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    You've got to hand it to him. Alan Stillman thought that if he opened his own restaurant, it might be a great way to meet the flight attendants who lived in his New York City neighborhood. Not only did the dude follow through on his plan in 1965 with the first T.G.I. Friday's, but today the company is 387 units strong. 

    Friday's kitchen came up with a delicious blend of barbecue sauce and apple butter for coating the deep-fried chicken wings. For our reduced-fat clone, we'll re-create the same taste of the barbecue sauce, but we'll strip the skin from the chicken wings and bake the wings to cut the fat way down.

    Nutrition Facts
    Serving size–3 pieces
    Total servings–4
    Calories per serving–150 (Original–235)
    Fat per serving–6 g (Original–16 g)

    Source: Low-Fat Top Secret Recipes by Todd Wilbur.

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    Taco Bell had very little luck with light menu items over the years. In 1983 the Mexican fast-food chain introduced Taco Light, a taco with a fried flour tortilla shell. But the fried flour tortilla that replaced the traditional corn tortilla only made the taco light in weight and color; not in fat or calories. The item was quickly discontinued. In 1995, the chain tried again with Light Line, a selection of several lower-fat menu items. Those items were also quickly nixed from the menu boards due to poor sales.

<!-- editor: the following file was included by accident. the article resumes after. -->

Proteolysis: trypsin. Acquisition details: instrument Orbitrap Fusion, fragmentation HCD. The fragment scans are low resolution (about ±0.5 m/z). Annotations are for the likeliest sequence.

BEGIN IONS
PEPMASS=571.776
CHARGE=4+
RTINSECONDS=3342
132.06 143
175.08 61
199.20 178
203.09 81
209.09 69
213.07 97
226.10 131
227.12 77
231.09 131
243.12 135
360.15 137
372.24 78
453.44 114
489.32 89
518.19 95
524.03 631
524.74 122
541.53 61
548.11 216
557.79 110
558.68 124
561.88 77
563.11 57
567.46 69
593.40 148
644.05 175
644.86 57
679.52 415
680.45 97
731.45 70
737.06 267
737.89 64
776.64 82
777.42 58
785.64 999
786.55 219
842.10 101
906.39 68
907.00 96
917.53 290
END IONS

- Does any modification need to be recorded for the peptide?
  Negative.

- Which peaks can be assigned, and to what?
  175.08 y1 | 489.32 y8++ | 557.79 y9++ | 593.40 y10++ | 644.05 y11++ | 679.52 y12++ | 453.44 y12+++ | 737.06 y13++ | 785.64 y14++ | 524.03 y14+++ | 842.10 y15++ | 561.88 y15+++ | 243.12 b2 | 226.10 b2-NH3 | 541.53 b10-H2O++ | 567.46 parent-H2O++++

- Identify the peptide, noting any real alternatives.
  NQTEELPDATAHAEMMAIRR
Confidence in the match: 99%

When we cook at home, though, we often like to make a meal better on the waistline, especially if it takes no extra effort and the food still tastes good. This recipe will show you how to do just that: knock the fat way down—from ten grams to just two grams—without compromising flavor. Check it out.

    Nutrition Facts 
    Serving size–1 taco
    Total servings–6
    Calories per serving–172 (Original–213)
    Fat per serving–2g (Original–10g)

    Source: Low-Fat Top Secret Recipes by Todd Wilbur.